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Clin Exp Reprod Med > Volume 48(1); 2021 > Article
Kaewman, Nudmamud-Thanoi, Amatyakul, and Thanoi: High mRNA expression of GABA receptors in human sperm with oligoasthenoteratozoospermia and teratozoospermia and its association with sperm parameters and intracytoplasmic sperm injection outcomes

Abstract

Objective

This study investigated the mRNA expression of gamma-aminobutyric acid (GABA) receptors in the sperm of oligoasthenoteratozoospermic (OAT) and teratozoospermic (TER) men compared to normozoospermic (NOR) men, as well as the relationships between GABA receptor expression and sperm parameters, fertilization rate, and embryo quality.

Methods

The mRNA expression of GABA A-α1 and GABA B-R2 receptors in sperm was examined using reverse transcription–polymerase chain reaction in three groups of patients: NOR (n=32), OAT (n=22), and TER (n=45). The fertilization rate and embryo quality were assessed in 35 patients undergoing intracytoplasmic sperm injection (ICSI; 10 NOR, 10 OAT, and 15 TER men).

Results

OAT men had significantly higher mRNA expression of GABA A-α1 and GABA B-R2 receptors in sperm than NOR men; however, the difference between TER and NOR men was not significant. High levels of these receptors were significantly correlated with low sperm concentration, motility, and morphology, as well as the rate of good-quality embryos (GQEs) at the cleavage stage after ICSI. Patients whose female partners had a >50% GQE rate at the cleavage stage had significantly lower levels of GABA A-α1 receptor expression than those whose partners had a ≤50% GQE rate.

Conclusion

Our findings indicate that mRNA levels of GABA receptors in human sperm are correlated with poor sperm quality and associated with embryo development after ICSI treatment. The GABA A-α1 receptor in sperm has a stronger relationship with embryo quality at the cleavage stage than the GABA B-R2 receptor.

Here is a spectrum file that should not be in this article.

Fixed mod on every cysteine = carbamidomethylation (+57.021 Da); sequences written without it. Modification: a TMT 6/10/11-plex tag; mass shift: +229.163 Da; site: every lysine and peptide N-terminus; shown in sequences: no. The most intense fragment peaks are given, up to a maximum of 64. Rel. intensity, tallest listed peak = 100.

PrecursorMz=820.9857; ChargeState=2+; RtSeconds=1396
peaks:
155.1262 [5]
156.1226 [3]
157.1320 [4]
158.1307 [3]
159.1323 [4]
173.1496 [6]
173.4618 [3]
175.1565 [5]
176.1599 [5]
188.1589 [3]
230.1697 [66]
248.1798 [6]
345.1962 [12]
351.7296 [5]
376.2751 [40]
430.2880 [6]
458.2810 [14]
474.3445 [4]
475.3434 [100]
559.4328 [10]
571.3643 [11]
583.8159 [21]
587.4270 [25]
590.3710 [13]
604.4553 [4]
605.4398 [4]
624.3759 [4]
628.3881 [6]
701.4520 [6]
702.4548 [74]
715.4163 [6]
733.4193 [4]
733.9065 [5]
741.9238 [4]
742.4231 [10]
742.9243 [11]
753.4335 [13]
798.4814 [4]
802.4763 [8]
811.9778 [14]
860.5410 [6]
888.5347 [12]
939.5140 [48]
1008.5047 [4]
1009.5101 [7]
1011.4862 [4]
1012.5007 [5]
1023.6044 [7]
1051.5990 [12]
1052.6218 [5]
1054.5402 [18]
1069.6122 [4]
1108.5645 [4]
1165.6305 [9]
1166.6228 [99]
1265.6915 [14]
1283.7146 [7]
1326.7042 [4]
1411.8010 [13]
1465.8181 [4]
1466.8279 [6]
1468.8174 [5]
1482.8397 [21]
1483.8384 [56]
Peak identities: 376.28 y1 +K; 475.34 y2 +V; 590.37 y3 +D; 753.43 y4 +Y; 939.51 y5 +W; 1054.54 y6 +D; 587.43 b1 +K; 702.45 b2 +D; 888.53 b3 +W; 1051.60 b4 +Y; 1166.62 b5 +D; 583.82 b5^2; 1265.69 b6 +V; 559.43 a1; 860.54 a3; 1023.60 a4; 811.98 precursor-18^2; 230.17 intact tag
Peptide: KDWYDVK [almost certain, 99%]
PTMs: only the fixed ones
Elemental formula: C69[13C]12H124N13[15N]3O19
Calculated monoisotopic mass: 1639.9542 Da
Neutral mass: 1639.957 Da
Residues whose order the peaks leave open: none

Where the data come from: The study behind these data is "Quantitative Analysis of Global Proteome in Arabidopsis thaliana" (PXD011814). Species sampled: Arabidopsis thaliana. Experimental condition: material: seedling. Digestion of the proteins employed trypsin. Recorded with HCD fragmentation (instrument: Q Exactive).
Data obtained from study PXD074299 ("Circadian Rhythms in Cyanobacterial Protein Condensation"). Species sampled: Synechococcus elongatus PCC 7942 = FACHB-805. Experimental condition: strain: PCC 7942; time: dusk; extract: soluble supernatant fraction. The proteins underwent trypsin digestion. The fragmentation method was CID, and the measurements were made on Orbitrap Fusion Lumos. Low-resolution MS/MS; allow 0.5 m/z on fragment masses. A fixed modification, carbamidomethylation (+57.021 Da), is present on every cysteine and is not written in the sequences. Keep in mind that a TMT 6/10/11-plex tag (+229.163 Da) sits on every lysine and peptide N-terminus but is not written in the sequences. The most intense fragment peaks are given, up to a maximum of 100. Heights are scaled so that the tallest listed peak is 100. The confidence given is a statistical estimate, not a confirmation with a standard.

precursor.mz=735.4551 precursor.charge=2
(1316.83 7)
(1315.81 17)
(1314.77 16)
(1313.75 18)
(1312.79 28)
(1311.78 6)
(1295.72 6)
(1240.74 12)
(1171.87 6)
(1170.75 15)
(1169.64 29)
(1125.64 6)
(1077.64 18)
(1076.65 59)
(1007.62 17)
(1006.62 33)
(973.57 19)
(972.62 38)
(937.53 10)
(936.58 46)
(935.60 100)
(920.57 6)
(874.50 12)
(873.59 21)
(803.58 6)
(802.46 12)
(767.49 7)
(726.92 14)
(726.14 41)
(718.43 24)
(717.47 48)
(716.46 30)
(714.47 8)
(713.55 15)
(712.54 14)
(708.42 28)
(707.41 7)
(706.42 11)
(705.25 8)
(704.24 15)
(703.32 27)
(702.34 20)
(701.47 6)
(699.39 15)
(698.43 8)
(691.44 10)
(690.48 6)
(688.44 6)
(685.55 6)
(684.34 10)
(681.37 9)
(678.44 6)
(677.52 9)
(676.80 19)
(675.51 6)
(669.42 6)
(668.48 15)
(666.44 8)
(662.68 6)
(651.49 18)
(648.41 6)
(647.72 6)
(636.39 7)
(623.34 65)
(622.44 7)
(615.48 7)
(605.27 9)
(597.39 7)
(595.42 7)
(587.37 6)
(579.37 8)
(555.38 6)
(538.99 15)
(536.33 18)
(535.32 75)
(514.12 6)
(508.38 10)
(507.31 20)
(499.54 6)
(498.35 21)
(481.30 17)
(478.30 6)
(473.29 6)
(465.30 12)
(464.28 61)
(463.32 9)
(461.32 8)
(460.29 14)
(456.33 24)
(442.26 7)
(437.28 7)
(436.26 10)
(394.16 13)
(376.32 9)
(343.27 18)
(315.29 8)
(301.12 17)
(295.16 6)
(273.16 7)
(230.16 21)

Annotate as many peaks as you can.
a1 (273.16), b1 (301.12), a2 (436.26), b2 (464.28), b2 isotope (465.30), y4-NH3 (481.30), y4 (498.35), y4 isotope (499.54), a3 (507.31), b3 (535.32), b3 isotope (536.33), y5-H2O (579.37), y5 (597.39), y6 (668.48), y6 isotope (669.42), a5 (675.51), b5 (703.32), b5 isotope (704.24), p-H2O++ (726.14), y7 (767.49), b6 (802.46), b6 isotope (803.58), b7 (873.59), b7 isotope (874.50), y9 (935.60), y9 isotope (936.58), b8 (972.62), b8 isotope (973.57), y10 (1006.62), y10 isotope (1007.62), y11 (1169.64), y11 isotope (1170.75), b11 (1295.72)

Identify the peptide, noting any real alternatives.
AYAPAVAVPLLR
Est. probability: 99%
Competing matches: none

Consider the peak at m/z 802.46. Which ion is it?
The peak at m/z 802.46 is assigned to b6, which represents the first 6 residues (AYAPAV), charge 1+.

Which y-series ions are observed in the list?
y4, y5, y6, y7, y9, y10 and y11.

Introduction

Gamma-aminobutyric acid (GABA) is known to be a major inhibitory neurotransmitter in the central nervous system. Moreover, GABA has also been reported to play functional roles in peripheral organs such as the testis, ovary, uterus, pancreas, and adrenal glands [1]. It plays a role in the regulation of testicular and sperm function through its receptors (especially GABA A and B receptors). Several subunits of GABA A and B receptors have been detected in sperm [2-5]. The GABA A receptor alpha 1 (α1) subunit is localized on the head of sperm, as well as the GABA B receptor R2 subunit [6,7]. Although the specific localization of the GABA receptor is not clearly defined, there is evidence that the GABA receptor alpha subunit is localized in the equatorial segment of the human sperm head [8]. Activation of the GABA A receptor, a ligand gated-chloride ion channel receptor, induces hyperpolarization of the cell membrane, whereas the GABA B receptor, a G-protein-coupled receptor, is involved in the opening of calcium and potassium channels [7]. Many studies investigated the role of GABA and its receptors in sperm functions that are important for fertilization. The GABA A and B receptors have been reported to be involved in the modulation of sperm kinetic parameters, including sperm motility [9], the stimulation of sperm capacitation [7,10,11], hyperactivation [9,12-14], and the acrosome reaction [2,7,5-18]; however, their physiological relevance remains elusive. Indeed, both GABA and progesterone can act through GABA receptors to promote those sperm functions by triggering the increase of intracellular calcium and chloride ions, cyclic 3’,5’ adenosine monophosphate (cAMP), and protein tyrosine phosphorylation in the sperm head [10,17]. Nevertheless, no studies have yet investigated levels of GABA receptors in poor-quality sperm.